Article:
New Energy Regulations could scupper mortgage renewals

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MEES & Mortgage Renewals:

Private landlords hoping to fix their mortgage rate ahead of any further increases in bank base rates, and those who rushed-in to buy using soon to expire two-year fixed rates to avoid the new 3% surcharge back in April 2016, could find their plans scuppered by the new Minimum Energy Efficiency Standards (MEES).

The regulations, which are due to take affect from April 1, 2018, and according to Property Master, the digital start up that uses algorithms to match the requirements of individual private landlords against the entire buy-to-let mortgage market, they could prevent landlords getting mortgage renewals.

The new MEES rules, set to come into effect in less than six weeks’ time, will force landlords to ensure their entire rental properties are in line with the new standards.  This will require their properties having an energy rating of at least an E.  Failure to comply with these new rules will mean that the property will be illegal to rent out on a new tenancy, and this could affect property and property portfolio valuations for mortgage renewal purposes.

“Lenders granting new finance deals will typically require properties to be revalued and we should prepare for value to be affected by fears some landlords will encounter void or empty periods as they rush to upgrade their properties or that some properties will no longer be able to generate a rental income because the landlord has not made or put in place plans to raise a property’s energy rating,” said Angus Stewart, Property Master’s Chief Executive.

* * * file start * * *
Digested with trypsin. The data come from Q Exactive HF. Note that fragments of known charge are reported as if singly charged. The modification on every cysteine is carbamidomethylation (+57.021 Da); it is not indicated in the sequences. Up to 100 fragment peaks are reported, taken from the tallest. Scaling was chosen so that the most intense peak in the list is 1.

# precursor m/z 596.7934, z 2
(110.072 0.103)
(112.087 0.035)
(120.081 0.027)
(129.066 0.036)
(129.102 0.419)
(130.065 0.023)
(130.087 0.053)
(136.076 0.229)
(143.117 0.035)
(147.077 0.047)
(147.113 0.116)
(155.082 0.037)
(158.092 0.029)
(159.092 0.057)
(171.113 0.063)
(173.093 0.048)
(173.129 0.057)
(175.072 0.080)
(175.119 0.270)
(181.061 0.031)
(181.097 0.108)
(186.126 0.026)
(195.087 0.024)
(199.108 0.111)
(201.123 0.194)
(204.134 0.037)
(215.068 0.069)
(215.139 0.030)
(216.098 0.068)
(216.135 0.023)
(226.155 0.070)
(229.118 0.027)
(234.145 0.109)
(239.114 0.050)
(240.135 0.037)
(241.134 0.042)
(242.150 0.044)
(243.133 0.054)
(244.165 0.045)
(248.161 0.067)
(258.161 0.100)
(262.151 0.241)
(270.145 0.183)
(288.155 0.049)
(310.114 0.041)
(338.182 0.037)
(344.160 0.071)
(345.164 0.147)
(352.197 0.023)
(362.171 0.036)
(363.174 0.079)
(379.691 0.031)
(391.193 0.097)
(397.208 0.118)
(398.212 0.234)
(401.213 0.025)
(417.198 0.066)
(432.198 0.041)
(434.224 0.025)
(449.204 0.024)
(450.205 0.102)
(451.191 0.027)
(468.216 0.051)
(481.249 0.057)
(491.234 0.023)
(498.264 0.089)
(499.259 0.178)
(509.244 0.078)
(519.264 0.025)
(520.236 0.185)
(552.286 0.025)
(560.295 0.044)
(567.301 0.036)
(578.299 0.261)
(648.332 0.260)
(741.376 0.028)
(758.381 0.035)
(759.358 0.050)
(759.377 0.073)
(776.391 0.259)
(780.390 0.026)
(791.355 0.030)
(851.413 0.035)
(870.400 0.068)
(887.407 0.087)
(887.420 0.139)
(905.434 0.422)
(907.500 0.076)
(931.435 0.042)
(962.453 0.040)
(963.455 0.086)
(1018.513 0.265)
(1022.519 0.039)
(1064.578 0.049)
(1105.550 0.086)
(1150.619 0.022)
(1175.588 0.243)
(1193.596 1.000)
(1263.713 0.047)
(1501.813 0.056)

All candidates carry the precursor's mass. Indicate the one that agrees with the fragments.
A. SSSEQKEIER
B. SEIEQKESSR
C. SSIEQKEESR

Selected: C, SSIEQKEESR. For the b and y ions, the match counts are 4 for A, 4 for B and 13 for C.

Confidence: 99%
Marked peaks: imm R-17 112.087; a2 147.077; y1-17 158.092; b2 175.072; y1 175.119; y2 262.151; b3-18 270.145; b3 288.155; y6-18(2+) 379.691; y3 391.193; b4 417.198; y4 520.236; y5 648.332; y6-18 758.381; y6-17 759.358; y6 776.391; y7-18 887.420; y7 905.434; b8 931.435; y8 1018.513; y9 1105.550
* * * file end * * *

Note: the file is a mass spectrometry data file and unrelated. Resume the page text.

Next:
Mr Stewart continues:

“This could be a particular problem for portfolio landlords as they will need to ensure all their rental properties comply with the MEES rules even if they are not seeking to remortgage every property they have.  Having just one property with a below standard MEES rating could prove to be a problem for some landlords looking for a new finance deal.  Landlords who have a fixed rate which is soon to expire or who just want to get a good deal ahead of any forecast bank base rate cannot risk ignoring the April MEES deadline.”

Landlords failing to comply with the new MEES rules could potentially also face substantial financial penalties in addition to potential void or empty periods.  The penalty for renting out a property on a new or renewal tenancy for any period of fewer than three months will be in breach of the MEES Regulations will be equivalent to 10% of the property’s rateable value.

The fine is subject to a minimum penalty of £5,000 and a maximum of £50,000. After three months, the penalty rises to 20% of the rateable value, with a minimum penalty of £10,000 and a maximum of £150,000.

These new rules will apply to new tenancies and to tenancy renewals and landlords will be required to ensure compliance before the lease is granted or renewed.

An estimated 20 per cent of non-domestic properties are thought to be in the soon to be illegal ‘F’ and ‘G’ energy efficiency rating brackets.  Works that may improve the rating include upgrading the boiler and improving insulation but in some cases improvements to the fabric of the building may be necessary, which could be costly.  There are a limited number of exemptions to the MEES rules, for example, if consent to upgrade the property is refused by a third party such as a local authority.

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